The vehicle started to roll.
    It rolled violently and aggressively.
    Over and over.
    The rolling eventually settled down, and I drove up to the car which sat upside down. As I grew closer, the sound of Sawyer struggling grew louder. Leaping off my motorcycle, I ran towards the battered vehicle to hopefully help the Costello Kid.
    Sawyer Costello dangled upside down, buckled into the seat behind the Commissioner. His right hand was free from the cuffs and looked broken to say the least. I peered at Commissioner Card who lifelessly dangled from his own seat. Gravity drew his mane away from his neck which revealed early signs of bruising all around, matching the width of Sawyer’s cuffs. I ignored this and helped the kid all the same.
    When I reached through the broken window of Sawyer’s door to unlock it, a fire erupted from the engine. The rain still persisted relentlessly, so I was living on a prayer that it would combat the engine fire long enough for us to escape. Opening the door after seeing I unlocked it, Sawyer started saving himself.
    He unbuckled his seatbelt causing him to fall against the roof of the vehicle. His right hand and right leg looked broken. The poor mouse was probably concussed too. I reached into the car to assist him out. Sawyer grabbed my hand and crawled towards me. Using my weight as support, he stood vertically on his left foot.
    When I took a step back to help Sawyer gain better footing, my ankle felt like it was caught in a bear trap. I looked down to see lion claws attached to my leg. Reaching from the window, Commissioner Card held me in place. Sawyer fell to the ground.
    “You don’t understand,” Crotales spat out. “You may think the King or whoever wins the Crescendo next rules Pearth, but Mrs. Robin Costello still pulls the strings. She holds all the Cards captive. I had to kill them for my family's sake.”
    I unholstered my megaphone and turned on the 5-part harmony setting.
    “Let go of me!” I belted into my megaphone. The 5-part harmony setting took my voice and layered it on top of itself in real time to create the most harmonious telling-off of my whole nine lives. “When you get to the hereafter-party, tell our gods I say ‘No encore necessary as long as I’m here.’”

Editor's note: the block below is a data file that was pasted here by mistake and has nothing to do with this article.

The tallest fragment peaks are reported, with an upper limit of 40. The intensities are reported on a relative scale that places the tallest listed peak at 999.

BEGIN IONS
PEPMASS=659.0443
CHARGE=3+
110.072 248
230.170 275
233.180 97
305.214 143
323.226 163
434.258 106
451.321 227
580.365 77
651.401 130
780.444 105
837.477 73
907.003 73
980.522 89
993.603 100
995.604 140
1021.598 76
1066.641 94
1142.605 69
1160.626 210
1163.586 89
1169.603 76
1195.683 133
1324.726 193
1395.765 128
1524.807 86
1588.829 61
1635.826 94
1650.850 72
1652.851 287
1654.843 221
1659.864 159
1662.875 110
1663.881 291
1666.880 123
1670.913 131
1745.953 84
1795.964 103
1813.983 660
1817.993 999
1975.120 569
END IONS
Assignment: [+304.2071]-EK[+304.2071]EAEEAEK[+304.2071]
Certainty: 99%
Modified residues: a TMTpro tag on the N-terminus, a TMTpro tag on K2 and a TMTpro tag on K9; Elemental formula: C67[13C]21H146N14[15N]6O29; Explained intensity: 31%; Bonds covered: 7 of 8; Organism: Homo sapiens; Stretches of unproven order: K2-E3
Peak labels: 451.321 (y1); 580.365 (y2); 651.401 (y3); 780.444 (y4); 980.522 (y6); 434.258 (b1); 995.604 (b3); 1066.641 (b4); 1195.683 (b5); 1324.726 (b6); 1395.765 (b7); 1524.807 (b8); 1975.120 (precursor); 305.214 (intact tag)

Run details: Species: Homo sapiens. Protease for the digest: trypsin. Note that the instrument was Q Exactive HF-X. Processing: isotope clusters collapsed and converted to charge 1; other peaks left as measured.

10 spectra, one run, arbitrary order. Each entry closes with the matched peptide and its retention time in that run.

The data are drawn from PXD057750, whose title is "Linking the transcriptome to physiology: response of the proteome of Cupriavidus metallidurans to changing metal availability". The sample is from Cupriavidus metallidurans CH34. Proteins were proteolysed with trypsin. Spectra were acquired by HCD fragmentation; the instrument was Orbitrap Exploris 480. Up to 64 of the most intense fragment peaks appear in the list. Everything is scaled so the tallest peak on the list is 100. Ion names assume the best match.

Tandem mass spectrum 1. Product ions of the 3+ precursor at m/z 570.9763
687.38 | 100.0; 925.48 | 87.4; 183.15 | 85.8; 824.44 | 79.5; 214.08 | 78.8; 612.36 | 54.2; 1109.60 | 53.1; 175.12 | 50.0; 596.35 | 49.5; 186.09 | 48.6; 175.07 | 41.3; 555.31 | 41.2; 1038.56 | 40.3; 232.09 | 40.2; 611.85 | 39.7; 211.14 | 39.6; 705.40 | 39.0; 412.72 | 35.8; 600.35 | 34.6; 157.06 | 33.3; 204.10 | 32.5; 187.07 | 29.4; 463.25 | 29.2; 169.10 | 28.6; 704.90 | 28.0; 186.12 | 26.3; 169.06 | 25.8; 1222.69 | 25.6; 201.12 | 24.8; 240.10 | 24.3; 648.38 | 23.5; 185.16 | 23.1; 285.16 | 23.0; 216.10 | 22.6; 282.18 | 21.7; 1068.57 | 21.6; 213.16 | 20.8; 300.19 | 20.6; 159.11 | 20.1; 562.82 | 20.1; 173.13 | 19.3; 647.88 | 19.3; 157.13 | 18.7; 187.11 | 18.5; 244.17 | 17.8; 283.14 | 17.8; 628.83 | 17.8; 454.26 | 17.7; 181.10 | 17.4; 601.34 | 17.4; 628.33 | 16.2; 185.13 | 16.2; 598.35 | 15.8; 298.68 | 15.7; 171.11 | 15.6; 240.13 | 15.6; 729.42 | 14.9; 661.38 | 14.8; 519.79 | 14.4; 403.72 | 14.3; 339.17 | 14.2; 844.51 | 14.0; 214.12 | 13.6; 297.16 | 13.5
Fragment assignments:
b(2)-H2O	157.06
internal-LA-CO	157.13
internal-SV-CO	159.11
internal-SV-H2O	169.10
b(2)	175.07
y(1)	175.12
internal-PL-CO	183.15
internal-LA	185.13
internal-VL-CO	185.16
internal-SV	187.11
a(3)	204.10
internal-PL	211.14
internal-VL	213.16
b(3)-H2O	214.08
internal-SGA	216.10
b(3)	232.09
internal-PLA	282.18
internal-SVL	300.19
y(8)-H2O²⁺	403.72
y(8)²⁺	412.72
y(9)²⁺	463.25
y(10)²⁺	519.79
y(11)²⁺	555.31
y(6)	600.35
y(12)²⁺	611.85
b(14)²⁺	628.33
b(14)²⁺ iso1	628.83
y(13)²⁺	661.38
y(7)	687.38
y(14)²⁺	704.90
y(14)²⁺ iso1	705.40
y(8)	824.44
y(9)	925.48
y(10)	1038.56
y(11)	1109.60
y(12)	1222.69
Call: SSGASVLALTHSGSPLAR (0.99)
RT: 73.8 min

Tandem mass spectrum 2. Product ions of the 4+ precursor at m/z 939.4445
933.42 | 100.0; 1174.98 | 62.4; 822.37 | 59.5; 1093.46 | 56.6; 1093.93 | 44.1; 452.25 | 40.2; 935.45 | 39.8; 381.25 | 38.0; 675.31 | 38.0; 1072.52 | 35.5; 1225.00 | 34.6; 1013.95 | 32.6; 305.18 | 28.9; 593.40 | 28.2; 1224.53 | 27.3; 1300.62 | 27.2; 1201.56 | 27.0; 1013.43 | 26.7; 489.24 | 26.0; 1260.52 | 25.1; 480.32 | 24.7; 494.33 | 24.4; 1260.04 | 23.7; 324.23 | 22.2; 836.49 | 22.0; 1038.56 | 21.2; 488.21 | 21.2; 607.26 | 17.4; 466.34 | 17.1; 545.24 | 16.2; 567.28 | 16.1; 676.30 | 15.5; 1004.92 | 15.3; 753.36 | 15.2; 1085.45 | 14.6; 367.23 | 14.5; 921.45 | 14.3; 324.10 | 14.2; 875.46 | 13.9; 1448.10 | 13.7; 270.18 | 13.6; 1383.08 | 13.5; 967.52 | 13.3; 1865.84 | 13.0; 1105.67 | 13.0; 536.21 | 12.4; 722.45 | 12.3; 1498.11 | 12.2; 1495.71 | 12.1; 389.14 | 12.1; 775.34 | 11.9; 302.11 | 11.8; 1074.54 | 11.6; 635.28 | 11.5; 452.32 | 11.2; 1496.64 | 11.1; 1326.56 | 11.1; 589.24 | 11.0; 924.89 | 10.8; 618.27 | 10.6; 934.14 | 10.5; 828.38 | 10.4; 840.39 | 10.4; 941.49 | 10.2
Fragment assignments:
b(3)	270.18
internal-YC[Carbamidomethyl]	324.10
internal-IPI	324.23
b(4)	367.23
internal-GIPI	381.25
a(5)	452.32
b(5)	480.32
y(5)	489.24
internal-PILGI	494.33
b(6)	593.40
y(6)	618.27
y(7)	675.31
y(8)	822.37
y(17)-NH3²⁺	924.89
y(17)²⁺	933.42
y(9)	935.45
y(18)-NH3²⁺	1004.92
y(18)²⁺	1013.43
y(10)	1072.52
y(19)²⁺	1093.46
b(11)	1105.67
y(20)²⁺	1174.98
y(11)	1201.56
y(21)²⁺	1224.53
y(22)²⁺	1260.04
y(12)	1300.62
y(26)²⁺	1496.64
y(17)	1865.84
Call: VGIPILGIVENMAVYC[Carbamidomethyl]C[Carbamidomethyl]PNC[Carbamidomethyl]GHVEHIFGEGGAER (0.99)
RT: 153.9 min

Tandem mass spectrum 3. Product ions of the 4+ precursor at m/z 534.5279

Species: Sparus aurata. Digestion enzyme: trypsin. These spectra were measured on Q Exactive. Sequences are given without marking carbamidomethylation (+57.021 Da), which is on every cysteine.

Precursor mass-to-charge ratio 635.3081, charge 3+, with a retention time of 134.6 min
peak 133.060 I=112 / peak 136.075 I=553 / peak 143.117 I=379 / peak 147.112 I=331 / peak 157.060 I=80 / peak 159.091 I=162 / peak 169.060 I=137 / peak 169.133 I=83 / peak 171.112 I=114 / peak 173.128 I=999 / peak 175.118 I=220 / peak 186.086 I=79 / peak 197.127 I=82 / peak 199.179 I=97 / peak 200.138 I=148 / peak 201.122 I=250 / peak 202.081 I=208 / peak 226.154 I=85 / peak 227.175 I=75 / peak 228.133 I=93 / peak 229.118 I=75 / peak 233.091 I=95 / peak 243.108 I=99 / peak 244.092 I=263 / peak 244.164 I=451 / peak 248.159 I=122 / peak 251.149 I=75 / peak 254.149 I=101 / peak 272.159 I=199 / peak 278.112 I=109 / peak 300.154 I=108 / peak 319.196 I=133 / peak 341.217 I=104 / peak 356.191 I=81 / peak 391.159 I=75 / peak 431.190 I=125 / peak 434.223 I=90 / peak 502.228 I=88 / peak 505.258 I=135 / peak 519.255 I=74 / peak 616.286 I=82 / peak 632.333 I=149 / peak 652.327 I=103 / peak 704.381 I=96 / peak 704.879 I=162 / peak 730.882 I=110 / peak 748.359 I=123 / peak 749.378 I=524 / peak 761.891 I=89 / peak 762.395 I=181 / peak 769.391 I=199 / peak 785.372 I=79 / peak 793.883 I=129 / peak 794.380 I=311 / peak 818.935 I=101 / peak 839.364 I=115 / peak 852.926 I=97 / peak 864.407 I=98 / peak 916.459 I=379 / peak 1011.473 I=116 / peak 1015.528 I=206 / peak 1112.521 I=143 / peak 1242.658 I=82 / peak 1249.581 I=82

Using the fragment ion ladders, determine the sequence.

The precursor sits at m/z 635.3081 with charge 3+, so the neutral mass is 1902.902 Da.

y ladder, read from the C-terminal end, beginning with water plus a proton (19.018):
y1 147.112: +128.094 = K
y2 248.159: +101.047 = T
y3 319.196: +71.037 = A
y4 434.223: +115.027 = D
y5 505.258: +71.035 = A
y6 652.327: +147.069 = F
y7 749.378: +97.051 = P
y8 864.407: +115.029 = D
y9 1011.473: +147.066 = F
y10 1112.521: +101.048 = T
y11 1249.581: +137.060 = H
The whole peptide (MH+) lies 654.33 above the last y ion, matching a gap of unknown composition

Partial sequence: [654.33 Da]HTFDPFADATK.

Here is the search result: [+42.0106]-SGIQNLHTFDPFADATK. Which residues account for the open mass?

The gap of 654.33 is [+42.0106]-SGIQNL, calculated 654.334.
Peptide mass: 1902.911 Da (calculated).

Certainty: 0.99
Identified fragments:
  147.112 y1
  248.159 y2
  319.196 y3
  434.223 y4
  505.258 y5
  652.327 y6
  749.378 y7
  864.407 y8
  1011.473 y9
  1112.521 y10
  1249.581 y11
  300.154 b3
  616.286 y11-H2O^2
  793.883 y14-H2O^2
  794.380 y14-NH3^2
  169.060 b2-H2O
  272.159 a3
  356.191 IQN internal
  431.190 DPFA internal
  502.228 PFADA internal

I unclicked the trigger of my megaphone as Card let go of my leg to reach for his now bleeding ears. After holstering my weapon, I hobbled towards Sawyer to get out of range of any potential explosion from the still flaming vehicle. When we reached an appropriate distance from the car, we both collapsed in the grass off the side of the road.
    “Now what?” The scared Costello kid queried.
    I sat in silence while I tried to come up with an answer. The kid would need hard evidence against the Commissioner if he were to prove his innocence of the murders. Especially when you consider he more or less just killed the Commissioner himself. Where could he go? Who would even take him in knowing all of the controversy around him?
    It was as if the thunder caused the vehicle to explode.
    “You can stay with me,” I eventually responded. 

    Two days later, I’m celebrating at my local piano bar.
    You see, Commissioner Crotales Card was an idiot. While it’ll still take time to absolve Sawyer from any legal repercussions, proving Crotales’ guilt proved easy. Not only did I find evidence of a deleted report filed by Barchetta regarding her stolen stick bag (which we’ll presumably find somewhere on the Commissioner’s property), I also found on his personal cell phone messages between him and Robin Costello. The exchange between the two of them confirmed that she arranged the killings from prison to tie up loose ends and to leave evidence framing various people including poor Clog from the Drum Emporium. 
    These messages also revealed Robin blackmailed Crotales by kidnapping his family. She still holds the Cards captive, but we’ve got our best detective on the case: me.
    I’m on the prowl, but tonight I'm taking time to celebrate. And to avoid burnout.
I stand alone at the bar judging the cat on the far end smoking her eighth catnip cigarette while the bartender’s giving me an earful about my last visit. When I start to apologize, Officer Bass Barks approaches me with Pamella, the Pianist panda from the Pawprints Analysis Lab.
    “C’mon, Tec Cat!” Officer Bass Barks barks at me. “You’re gonna miss the special show!”
    “Alright, alright,” I chuckle as we make our way towards our table in front of the stage.
    Clog, who’s already sitting at our table, waves us down as the curtains draw open. We all find our seats when the greatest surprise any Vocalist or Instrumentalist could ever dream up actualizes in front of my eyes: Tune Cactus the Wise stands front and center of the stage.
    “Alright, I’m here to celebrate my new friend,” Tune Cactus shouted over the cheering audience. “Boots N. Catssen solved the first murder case in the history of the Drum Kingdom. Boots N. Catssen, are you in the audience?”
    I raise my hand in shock.
    “I’m here,” I say, almost embarrassed.
    “Well,” the majestic cactus shouts, “Why don’t you and your friends come up here, and we’ll play a few songs together?”
    We immediately rush to the stage. I grab a microphone, Clog hops on the drums, Pamella sits in front of the piano, Bass grabs a tambourine, and Tune Cactus fills in the rest. Playing the entire Rush discography, we jam until our bodies hurt. 
    “Boots N. Catssen! Boots N. Cattsen! Boots N. Catssen!” The drunk audience rapidly chants over and over until it sounds like they’re beat-boxing.